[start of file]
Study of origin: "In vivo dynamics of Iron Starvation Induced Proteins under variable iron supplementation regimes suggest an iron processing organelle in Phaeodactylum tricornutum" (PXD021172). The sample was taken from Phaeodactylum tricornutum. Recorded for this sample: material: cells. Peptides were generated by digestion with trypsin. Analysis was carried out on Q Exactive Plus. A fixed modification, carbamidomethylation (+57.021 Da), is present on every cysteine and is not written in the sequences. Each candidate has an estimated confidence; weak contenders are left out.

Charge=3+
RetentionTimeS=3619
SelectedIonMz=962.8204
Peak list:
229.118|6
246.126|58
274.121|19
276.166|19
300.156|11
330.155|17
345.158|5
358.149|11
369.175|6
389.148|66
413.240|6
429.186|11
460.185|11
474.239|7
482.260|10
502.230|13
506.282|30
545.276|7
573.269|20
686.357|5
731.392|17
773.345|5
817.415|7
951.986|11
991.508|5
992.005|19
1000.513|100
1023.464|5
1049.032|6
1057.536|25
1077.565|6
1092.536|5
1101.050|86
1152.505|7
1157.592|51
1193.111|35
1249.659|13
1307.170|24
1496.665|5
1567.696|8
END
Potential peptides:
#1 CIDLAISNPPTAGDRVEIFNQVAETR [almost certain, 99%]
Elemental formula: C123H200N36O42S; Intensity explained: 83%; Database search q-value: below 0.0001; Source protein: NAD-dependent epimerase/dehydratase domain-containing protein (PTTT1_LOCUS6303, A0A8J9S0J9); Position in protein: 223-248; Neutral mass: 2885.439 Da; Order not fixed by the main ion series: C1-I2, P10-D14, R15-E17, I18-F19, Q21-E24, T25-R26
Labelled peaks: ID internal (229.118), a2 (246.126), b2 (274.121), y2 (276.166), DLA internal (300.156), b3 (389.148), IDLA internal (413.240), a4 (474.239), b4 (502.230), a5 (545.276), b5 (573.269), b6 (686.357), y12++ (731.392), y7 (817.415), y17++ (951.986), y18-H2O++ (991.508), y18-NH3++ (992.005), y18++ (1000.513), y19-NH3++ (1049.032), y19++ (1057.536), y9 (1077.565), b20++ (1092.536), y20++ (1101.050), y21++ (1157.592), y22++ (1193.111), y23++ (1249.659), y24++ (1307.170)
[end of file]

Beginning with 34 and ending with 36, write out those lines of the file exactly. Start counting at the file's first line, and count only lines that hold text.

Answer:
1049.032|6
1057.536|25
1077.565|6